November 9, 2016, Springfield, MA – Today, Sexual Minorities Uganda (SMUG), represented by the Center for Constitutional Rights (CCR) and co-counsel, appeared in court to argue that a federal lawsuit against Abiding Truth Ministries President Scott Lively must go to trial. Twelve members of SMUG traveled from Uganda for the argument, and one activist came from Latvia, where Lively has also worked to deprive the lesbian, gay, bisexual, transgender, and intersex (LGBTI) community of their fundamental rights.
The case, Sexual Minorities Uganda v. Lively, alleges that Lively’s active participation in the effort aimed at revoking fundamental rights from LGBTI persons in Uganda renders him liable for persecution, a crime against humanity. Lively failed to have the case dismissed outright in 2013 and is now, after three years of discovery and depositions, seeking summary judgment to keep it from going to trial.
“We have overwhelming evidence in this case that the persecution of the LGBTI community is rampant in Uganda and Scott Lively worked closely with other anti-gay leaders in our country to deprive us of our fundamental human rights,” said SMUG Executive Director Frank Mugisha, who was one of the LGBTI activists arrested in August during a violent police raid of a Pride event. “We hope the judge will rule in our favor and allow our case to go to trial so we can bring Scott Lively to justice for what he has done to our community.”
In August, SMUG submitted an extensive filing with more than 200 exhibits of evidence documenting the widespread and systematic persecution of LGBTI people in Uganda and the key role that Scott Lively played alongside Ugandan actors in bringing it about.
“Lively’s own documents show how he and his close associates worked to criminalize not just the LGBTI community’s existence but any possibility of advocating for their right to exist,” said CCR Senior Staff Attorney Pam Spees. “SMUG and the LGBTI community have stood tall in the face of such targeted oppression and degradation, and they deserve their day in court.”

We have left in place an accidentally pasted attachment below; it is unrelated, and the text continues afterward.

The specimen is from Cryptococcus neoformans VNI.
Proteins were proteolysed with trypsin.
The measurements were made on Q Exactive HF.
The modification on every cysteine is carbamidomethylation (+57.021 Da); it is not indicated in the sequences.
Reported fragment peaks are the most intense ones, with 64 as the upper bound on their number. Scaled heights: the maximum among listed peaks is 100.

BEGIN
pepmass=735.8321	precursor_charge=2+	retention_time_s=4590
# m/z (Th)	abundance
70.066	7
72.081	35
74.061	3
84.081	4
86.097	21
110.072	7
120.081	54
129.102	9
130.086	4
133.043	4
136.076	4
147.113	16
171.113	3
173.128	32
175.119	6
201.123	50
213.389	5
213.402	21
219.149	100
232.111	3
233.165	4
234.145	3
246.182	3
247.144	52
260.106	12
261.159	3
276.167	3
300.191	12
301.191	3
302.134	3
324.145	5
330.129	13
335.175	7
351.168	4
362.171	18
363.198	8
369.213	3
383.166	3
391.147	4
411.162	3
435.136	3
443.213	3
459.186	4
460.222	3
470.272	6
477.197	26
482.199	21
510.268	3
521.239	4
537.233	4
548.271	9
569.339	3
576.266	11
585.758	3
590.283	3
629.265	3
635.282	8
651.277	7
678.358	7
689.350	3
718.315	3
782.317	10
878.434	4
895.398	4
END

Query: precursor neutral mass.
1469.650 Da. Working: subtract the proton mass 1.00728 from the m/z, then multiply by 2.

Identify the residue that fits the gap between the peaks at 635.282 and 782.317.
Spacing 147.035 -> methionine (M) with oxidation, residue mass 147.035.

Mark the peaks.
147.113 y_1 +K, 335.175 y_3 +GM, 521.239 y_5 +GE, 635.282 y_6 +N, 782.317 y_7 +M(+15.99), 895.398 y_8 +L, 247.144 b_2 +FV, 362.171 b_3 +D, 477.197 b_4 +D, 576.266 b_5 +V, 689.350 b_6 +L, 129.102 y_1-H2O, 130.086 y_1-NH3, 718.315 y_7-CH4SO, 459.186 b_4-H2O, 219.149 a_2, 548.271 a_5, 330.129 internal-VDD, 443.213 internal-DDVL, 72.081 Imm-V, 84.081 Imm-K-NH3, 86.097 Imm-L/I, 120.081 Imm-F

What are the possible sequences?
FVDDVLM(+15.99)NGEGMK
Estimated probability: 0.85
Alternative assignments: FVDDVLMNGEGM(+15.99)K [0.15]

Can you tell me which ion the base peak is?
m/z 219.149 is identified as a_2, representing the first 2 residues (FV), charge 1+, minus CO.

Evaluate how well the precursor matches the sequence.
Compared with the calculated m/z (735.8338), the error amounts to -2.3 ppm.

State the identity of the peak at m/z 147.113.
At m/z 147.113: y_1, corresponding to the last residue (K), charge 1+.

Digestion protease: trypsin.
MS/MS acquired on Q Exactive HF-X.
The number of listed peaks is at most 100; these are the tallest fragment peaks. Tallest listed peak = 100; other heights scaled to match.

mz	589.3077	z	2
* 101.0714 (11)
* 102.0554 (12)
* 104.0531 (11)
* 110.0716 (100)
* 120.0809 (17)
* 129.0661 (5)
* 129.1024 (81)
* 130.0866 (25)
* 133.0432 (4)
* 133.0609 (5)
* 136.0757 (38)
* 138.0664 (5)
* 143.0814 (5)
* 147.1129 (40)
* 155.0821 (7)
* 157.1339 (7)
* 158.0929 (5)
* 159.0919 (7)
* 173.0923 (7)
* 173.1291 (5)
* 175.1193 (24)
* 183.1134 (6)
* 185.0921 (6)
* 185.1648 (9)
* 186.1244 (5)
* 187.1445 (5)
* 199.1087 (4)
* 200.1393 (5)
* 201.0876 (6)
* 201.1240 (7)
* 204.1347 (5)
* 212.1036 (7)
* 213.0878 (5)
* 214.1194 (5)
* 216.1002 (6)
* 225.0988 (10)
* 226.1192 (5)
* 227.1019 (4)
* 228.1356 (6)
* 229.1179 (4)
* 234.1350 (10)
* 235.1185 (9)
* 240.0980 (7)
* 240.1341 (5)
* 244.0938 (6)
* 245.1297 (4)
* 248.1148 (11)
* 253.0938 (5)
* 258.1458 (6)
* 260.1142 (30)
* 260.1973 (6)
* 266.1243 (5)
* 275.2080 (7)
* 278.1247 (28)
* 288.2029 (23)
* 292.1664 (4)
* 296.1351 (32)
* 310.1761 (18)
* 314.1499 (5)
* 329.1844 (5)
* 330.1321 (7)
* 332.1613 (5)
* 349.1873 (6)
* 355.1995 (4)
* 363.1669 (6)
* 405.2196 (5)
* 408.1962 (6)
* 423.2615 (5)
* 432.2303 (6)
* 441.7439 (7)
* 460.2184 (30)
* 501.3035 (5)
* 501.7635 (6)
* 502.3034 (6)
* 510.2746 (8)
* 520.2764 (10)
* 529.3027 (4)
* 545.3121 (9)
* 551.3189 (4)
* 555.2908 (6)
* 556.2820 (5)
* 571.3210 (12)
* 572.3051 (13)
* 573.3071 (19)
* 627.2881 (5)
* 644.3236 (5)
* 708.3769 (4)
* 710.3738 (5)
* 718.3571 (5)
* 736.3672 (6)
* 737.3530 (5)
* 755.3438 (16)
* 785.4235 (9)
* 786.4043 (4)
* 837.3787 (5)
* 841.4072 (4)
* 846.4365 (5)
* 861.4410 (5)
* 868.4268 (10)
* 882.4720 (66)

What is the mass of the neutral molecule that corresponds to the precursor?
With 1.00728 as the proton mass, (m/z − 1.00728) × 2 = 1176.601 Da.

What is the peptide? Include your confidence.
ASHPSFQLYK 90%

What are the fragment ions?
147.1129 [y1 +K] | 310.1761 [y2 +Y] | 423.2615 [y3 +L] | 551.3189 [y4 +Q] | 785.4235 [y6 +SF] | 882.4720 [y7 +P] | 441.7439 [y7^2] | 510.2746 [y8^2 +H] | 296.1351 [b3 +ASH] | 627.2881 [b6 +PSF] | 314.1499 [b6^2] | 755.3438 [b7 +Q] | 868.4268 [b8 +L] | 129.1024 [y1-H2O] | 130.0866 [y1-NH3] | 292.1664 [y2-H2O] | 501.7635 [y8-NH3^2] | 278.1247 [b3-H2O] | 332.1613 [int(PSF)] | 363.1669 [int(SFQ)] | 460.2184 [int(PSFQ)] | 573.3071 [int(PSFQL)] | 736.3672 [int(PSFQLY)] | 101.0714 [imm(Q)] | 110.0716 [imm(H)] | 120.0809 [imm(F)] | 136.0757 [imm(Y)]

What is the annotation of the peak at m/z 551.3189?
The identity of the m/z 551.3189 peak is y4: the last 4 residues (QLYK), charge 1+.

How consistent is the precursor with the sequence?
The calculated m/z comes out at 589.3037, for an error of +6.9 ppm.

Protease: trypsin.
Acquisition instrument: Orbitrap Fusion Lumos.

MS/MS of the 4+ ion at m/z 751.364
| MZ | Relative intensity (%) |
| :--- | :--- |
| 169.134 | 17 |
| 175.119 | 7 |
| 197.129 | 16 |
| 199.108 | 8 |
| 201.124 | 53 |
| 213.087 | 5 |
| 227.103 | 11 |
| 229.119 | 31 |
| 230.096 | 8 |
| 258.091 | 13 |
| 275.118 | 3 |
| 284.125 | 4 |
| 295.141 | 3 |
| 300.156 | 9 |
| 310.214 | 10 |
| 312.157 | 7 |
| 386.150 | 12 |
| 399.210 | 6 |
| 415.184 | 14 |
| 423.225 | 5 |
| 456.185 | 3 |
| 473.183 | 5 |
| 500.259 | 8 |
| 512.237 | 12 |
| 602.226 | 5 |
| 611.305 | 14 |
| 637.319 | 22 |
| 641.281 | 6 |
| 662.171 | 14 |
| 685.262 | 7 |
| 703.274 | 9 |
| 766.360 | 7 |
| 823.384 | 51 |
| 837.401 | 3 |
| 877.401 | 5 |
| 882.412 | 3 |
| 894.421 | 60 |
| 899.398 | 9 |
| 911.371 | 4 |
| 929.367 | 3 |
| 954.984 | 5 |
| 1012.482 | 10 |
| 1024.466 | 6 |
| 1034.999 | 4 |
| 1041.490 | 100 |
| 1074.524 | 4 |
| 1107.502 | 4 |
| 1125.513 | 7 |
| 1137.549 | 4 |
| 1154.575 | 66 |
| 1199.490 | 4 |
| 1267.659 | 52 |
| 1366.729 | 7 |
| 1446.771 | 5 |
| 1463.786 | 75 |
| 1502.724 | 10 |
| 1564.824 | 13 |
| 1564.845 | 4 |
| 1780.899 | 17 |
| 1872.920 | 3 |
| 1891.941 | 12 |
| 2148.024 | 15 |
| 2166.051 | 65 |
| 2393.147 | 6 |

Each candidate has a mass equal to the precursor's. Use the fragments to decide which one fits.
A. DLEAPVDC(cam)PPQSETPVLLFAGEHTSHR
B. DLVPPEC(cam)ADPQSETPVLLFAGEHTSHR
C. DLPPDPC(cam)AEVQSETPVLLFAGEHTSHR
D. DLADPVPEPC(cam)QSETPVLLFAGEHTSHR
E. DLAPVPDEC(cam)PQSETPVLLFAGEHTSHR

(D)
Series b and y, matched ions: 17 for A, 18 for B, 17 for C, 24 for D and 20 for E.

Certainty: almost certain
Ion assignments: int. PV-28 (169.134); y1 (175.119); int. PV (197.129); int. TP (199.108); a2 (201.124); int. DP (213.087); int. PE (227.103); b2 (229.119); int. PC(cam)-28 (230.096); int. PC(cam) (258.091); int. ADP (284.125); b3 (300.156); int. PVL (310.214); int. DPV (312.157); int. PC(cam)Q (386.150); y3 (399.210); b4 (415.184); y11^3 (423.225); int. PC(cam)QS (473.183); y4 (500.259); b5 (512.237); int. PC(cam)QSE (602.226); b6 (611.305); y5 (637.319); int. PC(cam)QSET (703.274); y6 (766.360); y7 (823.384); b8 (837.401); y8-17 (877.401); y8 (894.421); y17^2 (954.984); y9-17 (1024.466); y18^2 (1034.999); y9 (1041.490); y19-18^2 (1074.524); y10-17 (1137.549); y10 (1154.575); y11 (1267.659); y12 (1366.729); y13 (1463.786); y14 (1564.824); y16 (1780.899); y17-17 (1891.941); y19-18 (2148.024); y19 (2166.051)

“Lively’s persecutory efforts exploited a long history of Western homophobia in Uganda, beginning with colonization by the British,” said Rutgers Law professor and Center for Constitutional Rights co-counsel Jeena Shah. “The evidence demonstrates that Lively worked to erase LGBTI Ugandans from civil and political life – a threat to the fundamental and universal right to self-determination.”
The lawsuit against Lively was filed in March 2012. SMUG is suing him for his work with Ugandan anti-gay leaders to systematically deprive the LGBTI community of their fundamental rights in violation of international law. The case affirmed an important legal principle that arose from Nuremberg, when the court ruled, in a historic decision denying Lively’s motion to dismiss, that persecution on the basis of any group identity, including sexual orientation and gender identity, is a crime against humanity – a serious crime under international law.
To learn more, visit CCR’s case page: http://ccrjustice.org/home/what-we-do/our-cases/sexual-minorities-uganda-v-scott-lively
Sexual Minorities Uganda is represented by Center for Constitutional Rights and Jeena Shah of the International Human Rights Clinic at Rutgers Law School in Newark, the law firm of Dorsey & Whitney, LLP, Christopher Betke, Luke Ryan, and Judith Chomsky.
Sexual Minorities Uganda (SMUG) is non-profit umbrella organization for LGBTQI advocacy groups in Uganda. SMUG was founded in 2004 and the network currently comprises 18 organizations in Uganda offering counseling, health, and other services, to the LGBTQI community. As an umbrella entity, SMUG also works closely with international human rights organizations to bring attention to the persecution of LGBTI people in Uganda. Visit www.sexualminoritiesuganda.com.
The Center for Constitutional Rights works with communities under threat to fight for justice and liberation through litigation, advocacy, and strategic communications. Since 1966, the Center for Constitutional Rights has taken on oppressive systems of power, including structural racism, gender oppression, economic inequity, and governmental overreach. Learn more at ccrjustice.org.